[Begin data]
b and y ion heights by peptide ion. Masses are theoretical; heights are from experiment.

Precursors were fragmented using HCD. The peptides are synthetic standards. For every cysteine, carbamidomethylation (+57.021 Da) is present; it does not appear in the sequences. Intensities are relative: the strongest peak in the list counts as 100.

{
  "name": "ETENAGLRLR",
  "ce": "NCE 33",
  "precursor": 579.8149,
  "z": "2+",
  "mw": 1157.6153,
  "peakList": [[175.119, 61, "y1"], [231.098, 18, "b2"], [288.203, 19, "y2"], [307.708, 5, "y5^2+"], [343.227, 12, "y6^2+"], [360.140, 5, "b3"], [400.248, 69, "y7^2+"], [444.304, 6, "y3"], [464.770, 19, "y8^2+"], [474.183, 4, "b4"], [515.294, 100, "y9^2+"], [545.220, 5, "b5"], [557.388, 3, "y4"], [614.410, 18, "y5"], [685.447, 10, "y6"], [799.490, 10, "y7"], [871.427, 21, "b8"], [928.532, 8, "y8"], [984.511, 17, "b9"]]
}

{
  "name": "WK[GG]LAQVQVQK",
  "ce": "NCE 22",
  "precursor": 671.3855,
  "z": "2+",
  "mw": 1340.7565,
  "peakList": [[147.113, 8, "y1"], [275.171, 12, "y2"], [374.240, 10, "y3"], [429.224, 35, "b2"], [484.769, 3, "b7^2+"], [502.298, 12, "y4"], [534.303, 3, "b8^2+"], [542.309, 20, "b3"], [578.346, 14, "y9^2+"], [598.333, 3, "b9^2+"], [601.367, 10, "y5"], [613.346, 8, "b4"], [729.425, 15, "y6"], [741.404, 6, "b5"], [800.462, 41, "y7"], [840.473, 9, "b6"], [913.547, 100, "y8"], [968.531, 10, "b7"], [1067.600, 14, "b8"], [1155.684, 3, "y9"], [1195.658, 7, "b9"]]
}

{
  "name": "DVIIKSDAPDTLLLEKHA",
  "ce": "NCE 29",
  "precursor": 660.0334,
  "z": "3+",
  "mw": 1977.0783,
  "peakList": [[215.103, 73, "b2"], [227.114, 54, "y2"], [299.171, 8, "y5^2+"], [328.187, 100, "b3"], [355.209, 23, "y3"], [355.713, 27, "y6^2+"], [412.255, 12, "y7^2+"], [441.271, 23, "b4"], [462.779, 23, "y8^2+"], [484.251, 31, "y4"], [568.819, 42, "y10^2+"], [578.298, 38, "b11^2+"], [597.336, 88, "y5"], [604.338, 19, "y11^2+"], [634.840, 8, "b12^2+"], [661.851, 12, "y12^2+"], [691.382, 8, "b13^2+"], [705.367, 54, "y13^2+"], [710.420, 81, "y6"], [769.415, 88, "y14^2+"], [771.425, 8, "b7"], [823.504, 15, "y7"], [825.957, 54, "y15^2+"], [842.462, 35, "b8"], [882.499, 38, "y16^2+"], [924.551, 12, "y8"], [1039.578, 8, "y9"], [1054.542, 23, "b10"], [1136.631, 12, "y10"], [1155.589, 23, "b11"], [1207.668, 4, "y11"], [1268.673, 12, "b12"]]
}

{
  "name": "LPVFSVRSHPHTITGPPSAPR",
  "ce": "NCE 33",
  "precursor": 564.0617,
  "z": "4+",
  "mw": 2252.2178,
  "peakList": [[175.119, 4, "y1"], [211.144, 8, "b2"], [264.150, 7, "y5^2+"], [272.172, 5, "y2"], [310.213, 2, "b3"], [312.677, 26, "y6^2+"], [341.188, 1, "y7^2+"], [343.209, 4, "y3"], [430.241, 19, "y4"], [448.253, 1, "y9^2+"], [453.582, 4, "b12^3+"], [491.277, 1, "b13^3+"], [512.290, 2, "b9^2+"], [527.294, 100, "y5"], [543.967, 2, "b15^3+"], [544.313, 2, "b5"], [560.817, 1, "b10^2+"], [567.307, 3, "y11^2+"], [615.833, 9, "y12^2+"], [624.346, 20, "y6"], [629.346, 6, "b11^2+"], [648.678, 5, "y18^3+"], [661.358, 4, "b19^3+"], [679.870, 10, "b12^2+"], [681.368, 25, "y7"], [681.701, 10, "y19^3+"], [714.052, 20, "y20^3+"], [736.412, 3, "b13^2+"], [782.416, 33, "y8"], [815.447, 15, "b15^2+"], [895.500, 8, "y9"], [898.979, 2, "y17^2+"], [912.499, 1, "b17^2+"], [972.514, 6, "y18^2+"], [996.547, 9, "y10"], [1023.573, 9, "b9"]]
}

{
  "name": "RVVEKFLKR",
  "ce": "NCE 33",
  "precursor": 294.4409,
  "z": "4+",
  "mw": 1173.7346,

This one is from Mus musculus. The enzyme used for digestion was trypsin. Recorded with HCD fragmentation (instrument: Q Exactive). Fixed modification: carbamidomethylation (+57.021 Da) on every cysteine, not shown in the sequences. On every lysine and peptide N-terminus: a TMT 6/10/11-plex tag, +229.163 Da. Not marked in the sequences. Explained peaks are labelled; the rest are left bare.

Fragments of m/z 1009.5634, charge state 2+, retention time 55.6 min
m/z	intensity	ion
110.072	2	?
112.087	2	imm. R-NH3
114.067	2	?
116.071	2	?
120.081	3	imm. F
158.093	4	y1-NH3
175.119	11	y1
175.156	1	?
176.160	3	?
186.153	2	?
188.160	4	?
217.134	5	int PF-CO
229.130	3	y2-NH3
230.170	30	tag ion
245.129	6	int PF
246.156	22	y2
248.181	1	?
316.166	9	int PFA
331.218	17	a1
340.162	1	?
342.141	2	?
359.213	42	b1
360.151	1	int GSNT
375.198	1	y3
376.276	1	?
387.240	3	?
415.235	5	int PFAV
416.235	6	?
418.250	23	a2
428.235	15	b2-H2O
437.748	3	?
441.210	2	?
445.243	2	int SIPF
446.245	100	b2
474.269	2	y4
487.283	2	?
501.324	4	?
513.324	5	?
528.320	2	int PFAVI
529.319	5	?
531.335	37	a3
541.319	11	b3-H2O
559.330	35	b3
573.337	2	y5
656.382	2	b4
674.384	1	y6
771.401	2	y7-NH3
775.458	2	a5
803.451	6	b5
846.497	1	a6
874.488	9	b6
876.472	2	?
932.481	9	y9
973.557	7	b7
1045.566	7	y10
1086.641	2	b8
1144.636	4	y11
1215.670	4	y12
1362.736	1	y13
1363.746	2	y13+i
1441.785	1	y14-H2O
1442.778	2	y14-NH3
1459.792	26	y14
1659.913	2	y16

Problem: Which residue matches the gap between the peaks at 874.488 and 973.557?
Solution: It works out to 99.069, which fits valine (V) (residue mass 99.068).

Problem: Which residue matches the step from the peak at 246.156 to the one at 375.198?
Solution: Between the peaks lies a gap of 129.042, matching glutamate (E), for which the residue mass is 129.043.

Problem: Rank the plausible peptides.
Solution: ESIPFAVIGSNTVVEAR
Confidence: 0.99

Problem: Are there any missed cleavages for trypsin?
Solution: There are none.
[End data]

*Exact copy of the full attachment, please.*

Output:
b and y ion heights by peptide ion. Masses are theoretical; heights are from experiment.

Precursors were fragmented using HCD. The peptides are synthetic standards. For every cysteine, carbamidomethylation (+57.021 Da) is present; it does not appear in the sequences. Intensities are relative: the strongest peak in the list counts as 100.

{
  "name": "ETENAGLRLR",
  "ce": "NCE 33",
  "precursor": 579.8149,
  "z": "2+",
  "mw": 1157.6153,
  "peakList": [[175.119, 61, "y1"], [231.098, 18, "b2"], [288.203, 19, "y2"], [307.708, 5, "y5^2+"], [343.227, 12, "y6^2+"], [360.140, 5, "b3"], [400.248, 69, "y7^2+"], [444.304, 6, "y3"], [464.770, 19, "y8^2+"], [474.183, 4, "b4"], [515.294, 100, "y9^2+"], [545.220, 5, "b5"], [557.388, 3, "y4"], [614.410, 18, "y5"], [685.447, 10, "y6"], [799.490, 10, "y7"], [871.427, 21, "b8"], [928.532, 8, "y8"], [984.511, 17, "b9"]]
}

{
  "name": "WK[GG]LAQVQVQK",
  "ce": "NCE 22",
  "precursor": 671.3855,
  "z": "2+",
  "mw": 1340.7565,
  "peakList": [[147.113, 8, "y1"], [275.171, 12, "y2"], [374.240, 10, "y3"], [429.224, 35, "b2"], [484.769, 3, "b7^2+"], [502.298, 12, "y4"], [534.303, 3, "b8^2+"], [542.309, 20, "b3"], [578.346, 14, "y9^2+"], [598.333, 3, "b9^2+"], [601.367, 10, "y5"], [613.346, 8, "b4"], [729.425, 15, "y6"], [741.404, 6, "b5"], [800.462, 41, "y7"], [840.473, 9, "b6"], [913.547, 100, "y8"], [968.531, 10, "b7"], [1067.600, 14, "b8"], [1155.684, 3, "y9"], [1195.658, 7, "b9"]]
}

{
  "name": "DVIIKSDAPDTLLLEKHA",
  "ce": "NCE 29",
  "precursor": 660.0334,
  "z": "3+",
  "mw": 1977.0783,
  "peakList": [[215.103, 73, "b2"], [227.114, 54, "y2"], [299.171, 8, "y5^2+"], [328.187, 100, "b3"], [355.209, 23, "y3"], [355.713, 27, "y6^2+"], [412.255, 12, "y7^2+"], [441.271, 23, "b4"], [462.779, 23, "y8^2+"], [484.251, 31, "y4"], [568.819, 42, "y10^2+"], [578.298, 38, "b11^2+"], [597.336, 88, "y5"], [604.338, 19, "y11^2+"], [634.840, 8, "b12^2+"], [661.851, 12, "y12^2+"], [691.382, 8, "b13^2+"], [705.367, 54, "y13^2+"], [710.420, 81, "y6"], [769.415, 88, "y14^2+"], [771.425, 8, "b7"], [823.504, 15, "y7"], [825.957, 54, "y15^2+"], [842.462, 35, "b8"], [882.499, 38, "y16^2+"], [924.551, 12, "y8"], [1039.578, 8, "y9"], [1054.542, 23, "b10"], [1136.631, 12, "y10"], [1155.589, 23, "b11"], [1207.668, 4, "y11"], [1268.673, 12, "b12"]]
}

{
  "name": "LPVFSVRSHPHTITGPPSAPR",
  "ce": "NCE 33",
  "precursor": 564.0617,
  "z": "4+",
  "mw": 2252.2178,
  "peakList": [[175.119, 4, "y1"], [211.144, 8, "b2"], [264.150, 7, "y5^2+"], [272.172, 5, "y2"], [310.213, 2, "b3"], [312.677, 26, "y6^2+"], [341.188, 1, "y7^2+"], [343.209, 4, "y3"], [430.241, 19, "y4"], [448.253, 1, "y9^2+"], [453.582, 4, "b12^3+"], [491.277, 1, "b13^3+"], [512.290, 2, "b9^2+"], [527.294, 100, "y5"], [543.967, 2, "b15^3+"], [544.313, 2, "b5"], [560.817, 1, "b10^2+"], [567.307, 3, "y11^2+"], [615.833, 9, "y12^2+"], [624.346, 20, "y6"], [629.346, 6, "b11^2+"], [648.678, 5, "y18^3+"], [661.358, 4, "b19^3+"], [679.870, 10, "b12^2+"], [681.368, 25, "y7"], [681.701, 10, "y19^3+"], [714.052, 20, "y20^3+"], [736.412, 3, "b13^2+"], [782.416, 33, "y8"], [815.447, 15, "b15^2+"], [895.500, 8, "y9"], [898.979, 2, "y17^2+"], [912.499, 1, "b17^2+"], [972.514, 6, "y18^2+"], [996.547, 9, "y10"], [1023.573, 9, "b9"]]
}

{
  "name": "RVVEKFLKR",
  "ce": "NCE 33",
  "precursor": 294.4409,
  "z": "4+",
  "mw": 1173.7346,

This one is from Mus musculus. The enzyme used for digestion was trypsin. Recorded with HCD fragmentation (instrument: Q Exactive). Fixed modification: carbamidomethylation (+57.021 Da) on every cysteine, not shown in the sequences. On every lysine and peptide N-terminus: a TMT 6/10/11-plex tag, +229.163 Da. Not marked in the sequences. Explained peaks are labelled; the rest are left bare.

Fragments of m/z 1009.5634, charge state 2+, retention time 55.6 min
m/z	intensity	ion
110.072	2	?
112.087	2	imm. R-NH3
114.067	2	?
116.071	2	?
120.081	3	imm. F
158.093	4	y1-NH3
175.119	11	y1
175.156	1	?
176.160	3	?
186.153	2	?
188.160	4	?
217.134	5	int PF-CO
229.130	3	y2-NH3
230.170	30	tag ion
245.129	6	int PF
246.156	22	y2
248.181	1	?
316.166	9	int PFA
331.218	17	a1
340.162	1	?
342.141	2	?
359.213	42	b1
360.151	1	int GSNT
375.198	1	y3
376.276	1	?
387.240	3	?
415.235	5	int PFAV
416.235	6	?
418.250	23	a2
428.235	15	b2-H2O
437.748	3	?
441.210	2	?
445.243	2	int SIPF
446.245	100	b2
474.269	2	y4
487.283	2	?
501.324	4	?
513.324	5	?
528.320	2	int PFAVI
529.319	5	?
531.335	37	a3
541.319	11	b3-H2O
559.330	35	b3
573.337	2	y5
656.382	2	b4
674.384	1	y6
771.401	2	y7-NH3
775.458	2	a5
803.451	6	b5
846.497	1	a6
874.488	9	b6
876.472	2	?
932.481	9	y9
973.557	7	b7
1045.566	7	y10
1086.641	2	b8
1144.636	4	y11
1215.670	4	y12
1362.736	1	y13
1363.746	2	y13+i
1441.785	1	y14-H2O
1442.778	2	y14-NH3
1459.792	26	y14
1659.913	2	y16

Problem: Which residue matches the gap between the peaks at 874.488 and 973.557?
Solution: It works out to 99.069, which fits valine (V) (residue mass 99.068).

Problem: Which residue matches the step from the peak at 246.156 to the one at 375.198?
Solution: Between the peaks lies a gap of 129.042, matching glutamate (E), for which the residue mass is 129.043.

Problem: Rank the plausible peptides.
Solution: ESIPFAVIGSNTVVEAR
Confidence: 0.99

Problem: Are there any missed cleavages for trypsin?
Solution: There are none.